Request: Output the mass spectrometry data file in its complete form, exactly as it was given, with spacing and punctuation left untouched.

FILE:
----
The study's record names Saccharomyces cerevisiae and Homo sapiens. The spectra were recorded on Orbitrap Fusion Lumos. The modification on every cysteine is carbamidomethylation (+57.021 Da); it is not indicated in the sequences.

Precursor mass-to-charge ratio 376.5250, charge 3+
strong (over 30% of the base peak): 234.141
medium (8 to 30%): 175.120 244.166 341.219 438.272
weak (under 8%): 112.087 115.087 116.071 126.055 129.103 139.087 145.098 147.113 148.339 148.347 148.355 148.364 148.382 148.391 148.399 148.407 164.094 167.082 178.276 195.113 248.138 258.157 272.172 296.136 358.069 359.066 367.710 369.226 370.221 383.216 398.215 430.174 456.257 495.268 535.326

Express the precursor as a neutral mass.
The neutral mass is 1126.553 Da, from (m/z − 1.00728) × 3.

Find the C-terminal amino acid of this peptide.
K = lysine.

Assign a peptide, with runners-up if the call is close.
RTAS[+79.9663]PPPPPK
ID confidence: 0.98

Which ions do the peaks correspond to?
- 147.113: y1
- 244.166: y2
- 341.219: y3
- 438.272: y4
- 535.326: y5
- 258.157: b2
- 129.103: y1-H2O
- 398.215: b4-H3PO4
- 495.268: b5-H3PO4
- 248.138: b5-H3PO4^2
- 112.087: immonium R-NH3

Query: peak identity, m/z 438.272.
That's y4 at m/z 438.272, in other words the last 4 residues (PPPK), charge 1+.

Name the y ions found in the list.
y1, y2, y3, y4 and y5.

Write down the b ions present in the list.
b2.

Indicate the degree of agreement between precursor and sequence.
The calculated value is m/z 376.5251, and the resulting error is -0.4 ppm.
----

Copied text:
The study's record names Saccharomyces cerevisiae and Homo sapiens. The spectra were recorded on Orbitrap Fusion Lumos. The modification on every cysteine is carbamidomethylation (+57.021 Da); it is not indicated in the sequences.

Precursor mass-to-charge ratio 376.5250, charge 3+
strong (over 30% of the base peak): 234.141
medium (8 to 30%): 175.120 244.166 341.219 438.272
weak (under 8%): 112.087 115.087 116.071 126.055 129.103 139.087 145.098 147.113 148.339 148.347 148.355 148.364 148.382 148.391 148.399 148.407 164.094 167.082 178.276 195.113 248.138 258.157 272.172 296.136 358.069 359.066 367.710 369.226 370.221 383.216 398.215 430.174 456.257 495.268 535.326

Express the precursor as a neutral mass.
The neutral mass is 1126.553 Da, from (m/z − 1.00728) × 3.

Find the C-terminal amino acid of this peptide.
K = lysine.

Assign a peptide, with runners-up if the call is close.
RTAS[+79.9663]PPPPPK
ID confidence: 0.98

Which ions do the peaks correspond to?
- 147.113: y1
- 244.166: y2
- 341.219: y3
- 438.272: y4
- 535.326: y5
- 258.157: b2
- 129.103: y1-H2O
- 398.215: b4-H3PO4
- 495.268: b5-H3PO4
- 248.138: b5-H3PO4^2
- 112.087: immonium R-NH3

Query: peak identity, m/z 438.272.
That's y4 at m/z 438.272, in other words the last 4 residues (PPPK), charge 1+.

Name the y ions found in the list.
y1, y2, y3, y4 and y5.

Write down the b ions present in the list.
b2.

Indicate the degree of agreement between precursor and sequence.
The calculated value is m/z 376.5251, and the resulting error is -0.4 ppm.